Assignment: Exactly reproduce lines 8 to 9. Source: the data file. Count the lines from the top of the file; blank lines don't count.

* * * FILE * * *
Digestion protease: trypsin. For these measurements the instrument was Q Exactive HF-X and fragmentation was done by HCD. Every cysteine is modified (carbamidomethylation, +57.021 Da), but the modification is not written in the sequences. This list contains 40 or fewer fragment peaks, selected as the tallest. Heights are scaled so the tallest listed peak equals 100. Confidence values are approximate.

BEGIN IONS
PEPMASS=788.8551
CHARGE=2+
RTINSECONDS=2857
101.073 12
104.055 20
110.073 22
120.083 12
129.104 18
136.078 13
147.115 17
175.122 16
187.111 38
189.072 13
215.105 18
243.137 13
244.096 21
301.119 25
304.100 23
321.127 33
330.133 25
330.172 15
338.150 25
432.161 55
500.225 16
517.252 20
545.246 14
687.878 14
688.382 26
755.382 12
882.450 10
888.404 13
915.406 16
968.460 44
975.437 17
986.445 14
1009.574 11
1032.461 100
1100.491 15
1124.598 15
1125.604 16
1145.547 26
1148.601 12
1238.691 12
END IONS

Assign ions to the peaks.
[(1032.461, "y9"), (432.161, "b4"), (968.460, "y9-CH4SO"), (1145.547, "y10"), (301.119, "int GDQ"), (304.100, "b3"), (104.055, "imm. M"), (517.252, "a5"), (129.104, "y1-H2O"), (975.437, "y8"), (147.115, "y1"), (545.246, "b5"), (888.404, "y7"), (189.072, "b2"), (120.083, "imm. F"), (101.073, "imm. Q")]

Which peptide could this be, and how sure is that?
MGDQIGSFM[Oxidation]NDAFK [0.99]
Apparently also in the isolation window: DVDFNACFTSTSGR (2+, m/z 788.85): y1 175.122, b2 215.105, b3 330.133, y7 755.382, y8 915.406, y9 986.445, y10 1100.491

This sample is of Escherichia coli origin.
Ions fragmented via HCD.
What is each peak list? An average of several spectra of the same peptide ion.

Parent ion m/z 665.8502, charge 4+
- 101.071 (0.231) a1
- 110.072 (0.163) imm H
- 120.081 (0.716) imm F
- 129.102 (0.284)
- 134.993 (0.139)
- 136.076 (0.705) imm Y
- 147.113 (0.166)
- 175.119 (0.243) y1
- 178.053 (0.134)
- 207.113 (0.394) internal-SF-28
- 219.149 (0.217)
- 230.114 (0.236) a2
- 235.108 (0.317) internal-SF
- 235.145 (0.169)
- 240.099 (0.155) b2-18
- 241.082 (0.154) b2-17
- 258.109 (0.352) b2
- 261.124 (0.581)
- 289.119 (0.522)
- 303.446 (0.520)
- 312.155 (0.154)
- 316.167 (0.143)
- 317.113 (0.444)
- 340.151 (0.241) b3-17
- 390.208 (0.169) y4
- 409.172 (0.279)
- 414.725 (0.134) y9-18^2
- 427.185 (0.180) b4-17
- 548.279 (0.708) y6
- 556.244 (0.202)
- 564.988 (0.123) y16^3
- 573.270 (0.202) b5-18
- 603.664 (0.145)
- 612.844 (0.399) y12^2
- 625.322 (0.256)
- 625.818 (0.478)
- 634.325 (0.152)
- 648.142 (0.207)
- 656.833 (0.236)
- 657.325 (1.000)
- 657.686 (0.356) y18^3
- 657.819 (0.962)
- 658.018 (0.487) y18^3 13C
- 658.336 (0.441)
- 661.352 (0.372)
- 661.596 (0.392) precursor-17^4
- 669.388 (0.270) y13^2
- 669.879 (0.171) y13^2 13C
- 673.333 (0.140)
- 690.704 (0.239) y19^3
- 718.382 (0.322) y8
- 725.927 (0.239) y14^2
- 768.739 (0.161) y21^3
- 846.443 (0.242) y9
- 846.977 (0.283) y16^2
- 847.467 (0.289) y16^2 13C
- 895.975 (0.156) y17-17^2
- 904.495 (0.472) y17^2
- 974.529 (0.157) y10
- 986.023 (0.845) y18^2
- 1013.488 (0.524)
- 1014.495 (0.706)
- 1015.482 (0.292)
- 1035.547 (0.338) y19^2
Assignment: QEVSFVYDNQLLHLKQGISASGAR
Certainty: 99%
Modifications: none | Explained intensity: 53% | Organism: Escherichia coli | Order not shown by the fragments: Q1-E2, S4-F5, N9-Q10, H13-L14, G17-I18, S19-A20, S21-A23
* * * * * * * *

110.073 22
120.083 12